Dominican University of California
 

Presentation or Panel Title

Music and Stress Levels

Location

Guzman Lecture Hall, Dominican University of California

Start Date

4-20-2017 6:00 PM

End Date

4-20-2017 7:00 PM

Department

Psychology

Student Type

Undergraduate

Presentation Format

Poster Presentation

Abstract/Description

This project attempts to better to understand the power of music on people. This study is, therefore, helpful in explaining why we feel the way we do, sometimes. We often have a favorite song or a favorite radio station that makes us happy. If music is uplifting, it would seem that listening to music should be a stress reliever. Bray, Oliver, Graham, and Martin-Ginis (2013) noted that those who listened to uplifting music felt better than those who didn’t listen at all. This improvement in how one feels suggests that the person is less stressed. Good, Huang, and Zouszniewski (2010) studied music’s effects on cancer patients who were in the hospital. Surprisingly in some circumstances, music turned out to be a better pain reliever than medicine. Pain is stressful and its relief can make one feel better, relaxed and less stressed. In a 2014 study, Huber, Smieskova, Shroeder, and Studims showed that music improves functioning level, and that agitation lowers one’s functioning level. Those who function better are often under less stress. One would expect the effects on music to be relaxing. Most music is soothing, and enjoyable. This comfortable way of spending leisure time is good for a person. Music would therefore be expected to lower people’s stress. The hypothesis is that regular music listeners have less stress than those who do not listen regularly. Methodology includes online data collection of demographics and measures of music listening habits in prior week and two measure of recent stress. Results will be available in April 2017.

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Apr 20th, 6:00 PM Apr 20th, 7:00 PM

Music and Stress Levels

Guzman Lecture Hall, Dominican University of California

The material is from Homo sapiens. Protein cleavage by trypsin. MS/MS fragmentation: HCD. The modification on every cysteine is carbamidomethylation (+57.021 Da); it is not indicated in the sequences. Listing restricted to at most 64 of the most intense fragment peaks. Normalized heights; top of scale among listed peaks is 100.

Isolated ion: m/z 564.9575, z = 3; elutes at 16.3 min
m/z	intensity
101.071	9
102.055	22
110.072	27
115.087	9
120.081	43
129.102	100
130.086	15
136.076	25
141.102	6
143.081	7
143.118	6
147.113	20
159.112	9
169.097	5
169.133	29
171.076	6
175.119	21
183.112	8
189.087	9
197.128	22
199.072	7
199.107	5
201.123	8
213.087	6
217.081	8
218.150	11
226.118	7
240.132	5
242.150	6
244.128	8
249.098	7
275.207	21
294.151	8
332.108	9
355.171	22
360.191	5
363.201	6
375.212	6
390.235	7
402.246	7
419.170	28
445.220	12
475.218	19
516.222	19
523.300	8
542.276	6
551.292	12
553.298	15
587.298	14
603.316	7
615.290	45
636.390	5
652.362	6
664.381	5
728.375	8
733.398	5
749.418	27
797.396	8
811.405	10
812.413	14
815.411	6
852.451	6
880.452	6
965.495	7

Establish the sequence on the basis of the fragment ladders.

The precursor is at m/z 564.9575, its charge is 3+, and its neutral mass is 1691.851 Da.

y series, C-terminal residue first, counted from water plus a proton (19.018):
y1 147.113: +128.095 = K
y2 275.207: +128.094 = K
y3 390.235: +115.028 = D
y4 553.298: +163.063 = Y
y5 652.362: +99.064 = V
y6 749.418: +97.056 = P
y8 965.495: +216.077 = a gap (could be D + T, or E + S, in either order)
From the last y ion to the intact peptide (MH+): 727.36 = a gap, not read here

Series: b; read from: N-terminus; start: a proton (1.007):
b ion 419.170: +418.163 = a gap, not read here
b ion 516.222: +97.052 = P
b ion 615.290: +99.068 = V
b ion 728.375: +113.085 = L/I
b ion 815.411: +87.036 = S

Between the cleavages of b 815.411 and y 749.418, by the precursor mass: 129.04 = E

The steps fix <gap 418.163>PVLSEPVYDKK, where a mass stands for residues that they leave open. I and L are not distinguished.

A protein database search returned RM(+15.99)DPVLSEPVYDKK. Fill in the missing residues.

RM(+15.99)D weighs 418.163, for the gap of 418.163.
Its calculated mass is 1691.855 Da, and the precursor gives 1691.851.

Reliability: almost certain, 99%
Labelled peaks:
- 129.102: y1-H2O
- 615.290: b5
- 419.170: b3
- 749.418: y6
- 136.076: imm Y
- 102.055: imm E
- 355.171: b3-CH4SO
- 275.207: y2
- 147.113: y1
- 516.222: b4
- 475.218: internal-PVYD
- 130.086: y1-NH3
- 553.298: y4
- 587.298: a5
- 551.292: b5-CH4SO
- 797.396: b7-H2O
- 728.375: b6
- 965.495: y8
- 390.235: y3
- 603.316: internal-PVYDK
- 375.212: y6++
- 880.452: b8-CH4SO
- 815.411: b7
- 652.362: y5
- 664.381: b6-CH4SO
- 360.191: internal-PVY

This project attempts to better to understand the power of music on people. This study is, therefore, helpful in explaining why we feel the way we do, sometimes. We often have a favorite song or a favorite radio station that makes us happy. If music is uplifting, it would seem that listening to music should be a stress reliever. Bray, Oliver, Graham, and Martin-Ginis (2013) noted that those who listened to uplifting music felt better than those who didn’t listen at all. This improvement in how one feels suggests that the person is less stressed. Good, Huang, and Zouszniewski (2010) studied music’s effects on cancer patients who were in the hospital. Surprisingly in some circumstances, music turned out to be a better pain reliever than medicine. Pain is stressful and its relief can make one feel better, relaxed and less stressed. In a 2014 study, Huber, Smieskova, Shroeder, and Studims showed that music improves functioning level, and that agitation lowers one’s functioning level. Those who function better are often under less stress. One would expect the effects on music to be relaxing. Most music is soothing, and enjoyable. This comfortable way of spending leisure time is good for a person. Music would therefore be expected to lower people’s stress. The hypothesis is that regular music listeners have less stress than those who do not listen regularly. Methodology includes online data collection of demographics and measures of music listening habits in prior week and two measure of recent stress. Results will be available in April 2017.